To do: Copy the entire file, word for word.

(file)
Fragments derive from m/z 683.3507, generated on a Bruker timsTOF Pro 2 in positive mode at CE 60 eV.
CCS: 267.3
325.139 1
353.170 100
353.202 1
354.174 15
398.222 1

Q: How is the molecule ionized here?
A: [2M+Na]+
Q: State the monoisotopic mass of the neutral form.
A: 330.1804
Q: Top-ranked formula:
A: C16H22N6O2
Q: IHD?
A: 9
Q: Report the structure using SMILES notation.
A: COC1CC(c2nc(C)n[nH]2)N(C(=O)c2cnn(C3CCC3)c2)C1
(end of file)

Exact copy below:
Fragments derive from m/z 683.3507, generated on a Bruker timsTOF Pro 2 in positive mode at CE 60 eV.
CCS: 267.3
325.139 1
353.170 100
353.202 1
354.174 15
398.222 1

Q: How is the molecule ionized here?
A: [2M+Na]+
Q: State the monoisotopic mass of the neutral form.
A: 330.1804
Q: Top-ranked formula:
A: C16H22N6O2
Q: IHD?
A: 9
Q: Report the structure using SMILES notation.
A: COC1CC(c2nc(C)n[nH]2)N(C(=O)c2cnn(C3CCC3)c2)C1